KETCHUM, Idaho - Federal banking officials in late April closed down a bank that had seven offices in resort areas of both Idaho and Wyoming, saying the bank was in unsound condition.
Reports from Jackson, Wyo., and in Ketchum, Idaho, differ slightly on the cause of the distress. However, they agree that loans made in Idaho's Teton Valley - the area around Driggs and Victor, across the pass and from Jackson Hole - were at least a significant part of the problem.
"There were difficult loans across the board, but the Teton Valley was definitely a major problem for this bank," Everett Covington, chief executive of the First Bank of Idaho, said. He told the Idaho Mountain Express that real estate sales in Victor and Driggs were nearly non-existent, and foreclosure proceedings had begun on many properties.
The story was much larger than simply one bank's troubles, said The Express , which is based in Ketchum.
"The bank's story is entwined with a booming national economy and people investing in vacation homes all over the West. It's the story of how a banking system became engulfed by a speculative market in which eye-popping growth ultimately could not be sustained," said the newspaper.
"The phenomenon transformed small towns into bustling boomtowns. It made savers look silly and speculative spenders look like geniuses. Lasting more than a decade, it looked like it might never end," the Express continued.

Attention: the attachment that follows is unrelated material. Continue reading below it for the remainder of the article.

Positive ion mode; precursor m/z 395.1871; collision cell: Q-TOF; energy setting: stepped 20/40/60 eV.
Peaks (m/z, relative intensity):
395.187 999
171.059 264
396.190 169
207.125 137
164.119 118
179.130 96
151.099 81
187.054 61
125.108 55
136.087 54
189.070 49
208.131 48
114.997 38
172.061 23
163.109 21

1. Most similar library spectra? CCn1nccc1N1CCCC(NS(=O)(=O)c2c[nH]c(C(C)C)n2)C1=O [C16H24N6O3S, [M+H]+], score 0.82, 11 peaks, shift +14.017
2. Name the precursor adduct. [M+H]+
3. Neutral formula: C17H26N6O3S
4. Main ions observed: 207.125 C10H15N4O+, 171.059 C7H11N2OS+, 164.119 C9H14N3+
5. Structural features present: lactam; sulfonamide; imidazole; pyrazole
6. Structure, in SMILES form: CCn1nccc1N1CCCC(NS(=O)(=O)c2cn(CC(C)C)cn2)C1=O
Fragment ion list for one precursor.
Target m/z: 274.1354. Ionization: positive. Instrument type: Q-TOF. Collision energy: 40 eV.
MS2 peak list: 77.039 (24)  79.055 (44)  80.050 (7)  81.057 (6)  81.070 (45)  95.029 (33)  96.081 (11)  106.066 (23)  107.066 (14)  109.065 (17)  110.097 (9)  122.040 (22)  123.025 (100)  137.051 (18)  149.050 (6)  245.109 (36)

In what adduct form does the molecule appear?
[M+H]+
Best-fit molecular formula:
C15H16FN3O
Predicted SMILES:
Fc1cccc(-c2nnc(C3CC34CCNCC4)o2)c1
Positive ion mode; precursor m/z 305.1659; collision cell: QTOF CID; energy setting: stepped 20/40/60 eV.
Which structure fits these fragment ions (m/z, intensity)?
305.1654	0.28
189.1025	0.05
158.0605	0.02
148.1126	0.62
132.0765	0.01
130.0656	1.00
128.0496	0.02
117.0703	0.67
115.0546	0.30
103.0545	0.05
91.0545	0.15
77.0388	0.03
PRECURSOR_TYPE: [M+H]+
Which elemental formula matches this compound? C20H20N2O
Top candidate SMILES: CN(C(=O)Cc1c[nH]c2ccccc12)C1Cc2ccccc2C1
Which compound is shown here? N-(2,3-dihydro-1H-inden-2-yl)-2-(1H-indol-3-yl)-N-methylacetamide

"It went far, it went fast. Then, like a car hitting the proverbial brick wall, it stopped."
That brick wall was met on Friday, April 24, when 50 federal agents arrived at the bank's headquarters in Ketchum. Formed there in 1997, the bank had three offices in the Wood River Valley plus another four offices in both Jackson Hole and in Teton Valley.
Indications of trouble had been previously reported. The bank's capital-to-loan ratio had fallen below 10 per cent at the end of 2008 due to defaulted loans or loans nearing default. On April 6, First Bank officials had been given until June 30 by the U.S. Treasury Department's Office of Thrift Supervision to raise sufficient capital to increase the capital-to-loan ratio to 12 per cent.
But the news of the agreement had the opposite effect. Worried about the security of their money, customers withdrew deposits. As well, the April 15 tax deadline resulted in a large volume of drafts, as people wrote cheques to the IRS to cover their taxes. Wilson McElhinny, chairman of the board for the First Bank of Idaho, estimated that $15 million in deposits had been removed.